Adrian Williams: Symphony No 1; Portraits of Ned Kelly

Adrian Williams: Symphony No 1; Portraits of Ned Kelly

NI 6432 (Nimbus Records, CD)

FIRST RELEASE (7 October 2022)

Playing time: 69'31"
Tracks: 5
Booklet pages: 16
℗ 2022 Wyastone Estate Limited
© 2022 Wyastone Estate Limited
Main country of recording: United Kingdom
Country of manufacture: United Kingdom
Reviewer: Geoff Pearce
Review of Adrian Williams: Symphony No 1; Portraits of Ned Kelly published on 4 September 2022

Listen: Adrian Williams: Maestoso - Stridente (Symphony No 1) (NI 6432 track 1, 0:00-0:58)

English Symphony Orchestra
Kenneth Woods, conductor

Adrian Williams (born 1956):

Symphony No 1 (2020)
1 Maestoso - Stridente
2 Scherzando
3 Lento
4 Energico - Dolente

5 Chamber Concerto: Portraits of Ned Kelly (1998)

Recorded 1-2 December 2021 (Symphony No 1) and 8 April 2021 (Portraits of Ned Kelly) at Wyastone Concert Hall, Monmouth, UK.

Symphony No 1 - 'The first movement is perhaps the most straightforward, being basically founded on two themes, the first of which appears on violins and violas at the outset and which is used whole or in part throughout the entire symphony. It appears triumphant near the very end of the finale together with that movement's own unique themes. The shorter scherzo is fairly rumbustious and virtuosic, harmonically dominated by major 2nds and 3rds and combinations of these. At about this time I saw the harrowing images of the wild fires in Australia, so much tragic loss of life, loss of habitat, the koalas rescued, many of which were so badly burned they were unable to survive. These images so affected me that the emotional impact found its way into the third (slow) movement, which I see as an extended lament or memorial. I felt the impulse to include two long, still sections featuring basses; the deathly, lifelessness of the forests after the fires. The Finale needed an injection of energy from its opening bars. I knew I wanted the movement to reach towards a tumultuous conclusion and this would be a slow process of development from a wistful solo violin theme, the forward energy being held back for some six minutes, thereafter inching its way to a point of no return.' - Adrian Williams.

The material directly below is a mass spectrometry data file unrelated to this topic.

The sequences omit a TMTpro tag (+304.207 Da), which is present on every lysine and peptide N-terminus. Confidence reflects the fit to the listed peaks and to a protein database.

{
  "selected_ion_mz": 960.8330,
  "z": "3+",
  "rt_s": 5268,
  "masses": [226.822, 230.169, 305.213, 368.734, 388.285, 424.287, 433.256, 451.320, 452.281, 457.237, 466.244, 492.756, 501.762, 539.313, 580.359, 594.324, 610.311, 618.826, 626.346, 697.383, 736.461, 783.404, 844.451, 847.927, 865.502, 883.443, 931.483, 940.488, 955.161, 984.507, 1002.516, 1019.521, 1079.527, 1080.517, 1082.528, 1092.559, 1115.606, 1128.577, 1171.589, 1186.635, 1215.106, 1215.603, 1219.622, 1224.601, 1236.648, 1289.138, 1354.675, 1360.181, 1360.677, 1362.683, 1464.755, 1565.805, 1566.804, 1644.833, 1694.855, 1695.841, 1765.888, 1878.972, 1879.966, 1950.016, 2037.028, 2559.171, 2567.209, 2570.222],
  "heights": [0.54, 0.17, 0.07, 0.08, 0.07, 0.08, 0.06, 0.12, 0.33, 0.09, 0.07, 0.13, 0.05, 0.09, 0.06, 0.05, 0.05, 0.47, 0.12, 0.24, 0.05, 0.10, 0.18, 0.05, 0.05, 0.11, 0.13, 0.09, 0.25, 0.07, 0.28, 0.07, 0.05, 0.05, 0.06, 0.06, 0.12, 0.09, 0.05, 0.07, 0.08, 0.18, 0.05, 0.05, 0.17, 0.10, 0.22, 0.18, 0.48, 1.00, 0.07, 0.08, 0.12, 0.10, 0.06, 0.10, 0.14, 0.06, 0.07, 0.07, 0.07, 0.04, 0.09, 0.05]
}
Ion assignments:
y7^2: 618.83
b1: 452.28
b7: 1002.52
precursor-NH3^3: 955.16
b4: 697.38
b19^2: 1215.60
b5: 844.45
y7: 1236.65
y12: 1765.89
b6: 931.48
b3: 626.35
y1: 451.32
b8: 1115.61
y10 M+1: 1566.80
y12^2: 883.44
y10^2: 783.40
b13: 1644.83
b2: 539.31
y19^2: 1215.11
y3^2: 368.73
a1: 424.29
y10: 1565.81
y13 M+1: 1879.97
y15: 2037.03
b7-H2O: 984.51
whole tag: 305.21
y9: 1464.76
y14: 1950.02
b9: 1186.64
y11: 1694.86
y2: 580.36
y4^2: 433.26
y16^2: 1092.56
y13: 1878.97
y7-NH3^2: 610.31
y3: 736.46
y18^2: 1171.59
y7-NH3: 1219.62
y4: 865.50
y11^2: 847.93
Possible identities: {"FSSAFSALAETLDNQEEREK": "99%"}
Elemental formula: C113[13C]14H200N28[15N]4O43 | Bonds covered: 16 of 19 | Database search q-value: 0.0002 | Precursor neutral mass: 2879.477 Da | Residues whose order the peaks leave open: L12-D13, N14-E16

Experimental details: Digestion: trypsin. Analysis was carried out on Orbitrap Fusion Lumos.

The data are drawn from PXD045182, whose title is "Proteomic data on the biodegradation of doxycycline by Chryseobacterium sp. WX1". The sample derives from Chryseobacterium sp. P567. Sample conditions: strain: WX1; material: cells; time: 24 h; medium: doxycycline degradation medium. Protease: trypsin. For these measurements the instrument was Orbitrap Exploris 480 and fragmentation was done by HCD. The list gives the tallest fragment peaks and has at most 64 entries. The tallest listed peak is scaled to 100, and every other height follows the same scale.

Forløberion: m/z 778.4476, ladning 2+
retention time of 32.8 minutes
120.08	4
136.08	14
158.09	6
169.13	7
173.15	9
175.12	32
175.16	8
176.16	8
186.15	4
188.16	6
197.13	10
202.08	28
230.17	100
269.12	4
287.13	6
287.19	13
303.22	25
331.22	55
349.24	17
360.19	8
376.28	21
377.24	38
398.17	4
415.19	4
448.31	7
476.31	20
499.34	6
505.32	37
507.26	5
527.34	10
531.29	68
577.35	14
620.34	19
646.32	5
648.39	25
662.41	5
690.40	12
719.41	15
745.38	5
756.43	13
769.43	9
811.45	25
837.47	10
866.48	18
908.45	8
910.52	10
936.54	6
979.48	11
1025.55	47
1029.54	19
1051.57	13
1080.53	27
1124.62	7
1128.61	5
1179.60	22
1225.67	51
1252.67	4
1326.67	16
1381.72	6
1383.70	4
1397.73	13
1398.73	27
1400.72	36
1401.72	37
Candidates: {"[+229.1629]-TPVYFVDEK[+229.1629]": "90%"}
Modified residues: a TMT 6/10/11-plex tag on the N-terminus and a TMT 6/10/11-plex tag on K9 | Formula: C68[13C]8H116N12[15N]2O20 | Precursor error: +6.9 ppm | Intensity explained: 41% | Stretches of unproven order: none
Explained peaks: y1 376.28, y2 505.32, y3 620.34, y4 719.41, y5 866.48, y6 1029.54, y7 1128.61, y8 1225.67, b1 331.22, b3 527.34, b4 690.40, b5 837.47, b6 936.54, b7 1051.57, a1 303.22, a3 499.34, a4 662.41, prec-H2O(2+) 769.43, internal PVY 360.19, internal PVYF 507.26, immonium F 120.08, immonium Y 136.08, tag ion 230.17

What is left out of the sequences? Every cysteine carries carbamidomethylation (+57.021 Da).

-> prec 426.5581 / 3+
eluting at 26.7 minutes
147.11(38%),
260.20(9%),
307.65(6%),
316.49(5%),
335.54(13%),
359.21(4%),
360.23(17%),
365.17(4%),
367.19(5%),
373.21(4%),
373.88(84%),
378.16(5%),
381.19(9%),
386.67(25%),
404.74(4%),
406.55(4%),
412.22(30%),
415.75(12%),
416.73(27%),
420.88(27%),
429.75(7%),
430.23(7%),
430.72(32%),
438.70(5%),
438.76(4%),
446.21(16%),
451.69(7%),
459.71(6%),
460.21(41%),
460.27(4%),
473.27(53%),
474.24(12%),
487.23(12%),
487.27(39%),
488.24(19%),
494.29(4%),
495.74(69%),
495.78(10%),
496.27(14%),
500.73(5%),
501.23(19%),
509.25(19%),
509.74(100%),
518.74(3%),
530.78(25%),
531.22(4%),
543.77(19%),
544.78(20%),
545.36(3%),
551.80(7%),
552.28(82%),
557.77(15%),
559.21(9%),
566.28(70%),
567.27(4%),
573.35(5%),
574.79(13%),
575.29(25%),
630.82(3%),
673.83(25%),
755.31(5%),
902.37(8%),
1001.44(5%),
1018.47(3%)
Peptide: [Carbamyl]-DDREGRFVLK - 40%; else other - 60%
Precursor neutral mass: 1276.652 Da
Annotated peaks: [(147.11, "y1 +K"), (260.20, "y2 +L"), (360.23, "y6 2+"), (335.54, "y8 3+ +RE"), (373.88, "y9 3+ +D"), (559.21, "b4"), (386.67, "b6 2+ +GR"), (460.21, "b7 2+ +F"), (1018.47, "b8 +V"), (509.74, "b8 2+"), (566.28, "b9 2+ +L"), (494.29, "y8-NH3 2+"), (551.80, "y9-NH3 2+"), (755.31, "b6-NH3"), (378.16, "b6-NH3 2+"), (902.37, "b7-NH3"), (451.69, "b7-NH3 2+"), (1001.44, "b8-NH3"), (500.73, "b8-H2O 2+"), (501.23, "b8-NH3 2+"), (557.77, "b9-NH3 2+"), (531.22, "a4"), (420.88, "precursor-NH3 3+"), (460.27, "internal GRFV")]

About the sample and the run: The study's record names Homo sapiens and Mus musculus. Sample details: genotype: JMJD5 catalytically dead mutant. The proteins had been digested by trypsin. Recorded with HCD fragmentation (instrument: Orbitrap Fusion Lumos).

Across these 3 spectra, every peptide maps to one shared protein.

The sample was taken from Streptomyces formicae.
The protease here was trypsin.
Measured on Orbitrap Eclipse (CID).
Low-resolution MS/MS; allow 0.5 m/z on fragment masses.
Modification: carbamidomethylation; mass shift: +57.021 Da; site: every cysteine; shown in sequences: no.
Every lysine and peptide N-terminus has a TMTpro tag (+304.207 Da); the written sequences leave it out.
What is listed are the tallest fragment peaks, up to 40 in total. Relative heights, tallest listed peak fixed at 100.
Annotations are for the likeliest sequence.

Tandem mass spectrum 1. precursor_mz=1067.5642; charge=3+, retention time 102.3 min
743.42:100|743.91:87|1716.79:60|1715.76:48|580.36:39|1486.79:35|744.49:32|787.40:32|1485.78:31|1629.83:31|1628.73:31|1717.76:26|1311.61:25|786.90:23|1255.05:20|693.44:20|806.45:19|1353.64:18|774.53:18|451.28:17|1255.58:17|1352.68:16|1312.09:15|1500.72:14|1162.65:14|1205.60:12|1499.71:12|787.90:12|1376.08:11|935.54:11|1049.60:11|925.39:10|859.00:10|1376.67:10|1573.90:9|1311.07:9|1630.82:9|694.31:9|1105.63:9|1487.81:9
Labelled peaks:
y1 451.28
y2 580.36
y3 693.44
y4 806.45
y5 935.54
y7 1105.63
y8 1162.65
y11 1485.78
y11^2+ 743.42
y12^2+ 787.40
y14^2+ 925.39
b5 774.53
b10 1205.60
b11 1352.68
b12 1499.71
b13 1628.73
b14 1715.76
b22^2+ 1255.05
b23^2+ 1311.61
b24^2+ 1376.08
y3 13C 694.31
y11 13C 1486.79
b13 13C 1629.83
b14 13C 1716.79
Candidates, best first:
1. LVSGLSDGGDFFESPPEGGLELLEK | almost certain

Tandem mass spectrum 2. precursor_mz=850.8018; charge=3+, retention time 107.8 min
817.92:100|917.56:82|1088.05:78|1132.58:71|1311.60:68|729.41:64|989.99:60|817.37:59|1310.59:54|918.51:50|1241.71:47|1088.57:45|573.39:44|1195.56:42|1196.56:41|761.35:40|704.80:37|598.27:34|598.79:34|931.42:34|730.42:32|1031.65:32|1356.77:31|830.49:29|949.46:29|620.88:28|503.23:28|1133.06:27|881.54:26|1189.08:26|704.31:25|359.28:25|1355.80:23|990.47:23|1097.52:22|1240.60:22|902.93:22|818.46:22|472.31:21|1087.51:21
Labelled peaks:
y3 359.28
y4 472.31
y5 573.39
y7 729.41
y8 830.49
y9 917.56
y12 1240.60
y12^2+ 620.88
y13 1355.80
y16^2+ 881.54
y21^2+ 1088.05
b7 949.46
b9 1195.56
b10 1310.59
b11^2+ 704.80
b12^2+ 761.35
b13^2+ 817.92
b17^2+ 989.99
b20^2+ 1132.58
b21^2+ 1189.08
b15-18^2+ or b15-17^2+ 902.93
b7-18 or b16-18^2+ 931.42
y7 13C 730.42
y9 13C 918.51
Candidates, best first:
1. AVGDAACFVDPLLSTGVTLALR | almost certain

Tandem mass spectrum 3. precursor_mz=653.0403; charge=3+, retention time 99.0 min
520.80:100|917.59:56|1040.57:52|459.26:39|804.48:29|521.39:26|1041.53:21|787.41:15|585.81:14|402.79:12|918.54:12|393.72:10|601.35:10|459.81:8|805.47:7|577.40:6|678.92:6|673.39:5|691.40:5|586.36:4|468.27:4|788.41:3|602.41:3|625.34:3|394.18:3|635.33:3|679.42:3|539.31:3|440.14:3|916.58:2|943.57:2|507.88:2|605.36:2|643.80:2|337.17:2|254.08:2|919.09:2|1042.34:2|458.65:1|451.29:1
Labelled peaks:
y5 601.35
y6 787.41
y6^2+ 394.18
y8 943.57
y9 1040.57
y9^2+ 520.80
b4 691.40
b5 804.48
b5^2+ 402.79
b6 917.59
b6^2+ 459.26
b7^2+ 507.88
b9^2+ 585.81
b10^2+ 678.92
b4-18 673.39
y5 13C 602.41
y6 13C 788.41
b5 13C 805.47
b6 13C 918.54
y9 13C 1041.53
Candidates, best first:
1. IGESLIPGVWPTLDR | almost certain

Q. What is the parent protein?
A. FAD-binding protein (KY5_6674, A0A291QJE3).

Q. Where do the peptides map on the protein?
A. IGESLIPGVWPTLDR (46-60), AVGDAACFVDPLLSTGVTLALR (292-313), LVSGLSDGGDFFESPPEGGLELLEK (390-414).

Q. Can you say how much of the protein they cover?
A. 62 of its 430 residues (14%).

Portraits of Ned Kelly, Chamber Concerto: 'This remarkable work grew from Adrian Williams' friendship with, Sidney Nolan, the great Australian painter. They were neighbours in the Welsh Borders region for most of the last forty years. Williams was given the invitation to use the piano at Nolan's house, The Rodd, now the home of the Sidney Nolan Trust. The Chamber Concerto is a musical response to Nolan's most famous series of paintings, which depict scenes from the wild life of Australian bush-ranger, Ned Kelly, an outlaw, gang leader and convicted police-murderer who rampaged across Australia in the years prior to his arrest and execution in 1880. While the work is not strictly programmatic, the musical action does correspond in large part with the story of Kelly's adventures, including his early criminal endeavours, his fierce encounters with the police, his capture, trial and execution. Kelly was the only member of his gang to survive their final encounter with law enforcement due to his use of a homemade set of body armour, which Nolan depicts to great effect in his images of Kelly. Williams' music almost always has a virtuosic edge to it, but the demands placed on the musicians in this work are truly extraordinary, yet it is incredibly rewarding to play. In this sense, Williams' designation of the work as a concerto is both telling and apt is it demands that everyone in the ensemble contributes their utmost in rhythmic precision, agility, accuracy in extremes of register and lyrical storytelling. A useful comparison might be made with Richard Strauss's Till Eulenspiegel. Williams' work is darker, stranger and funnier than Strauss's with a pronounced surreal quality, but like its predecessor, it also becomes deeply poignant in its final pages.' - Kenneth Woods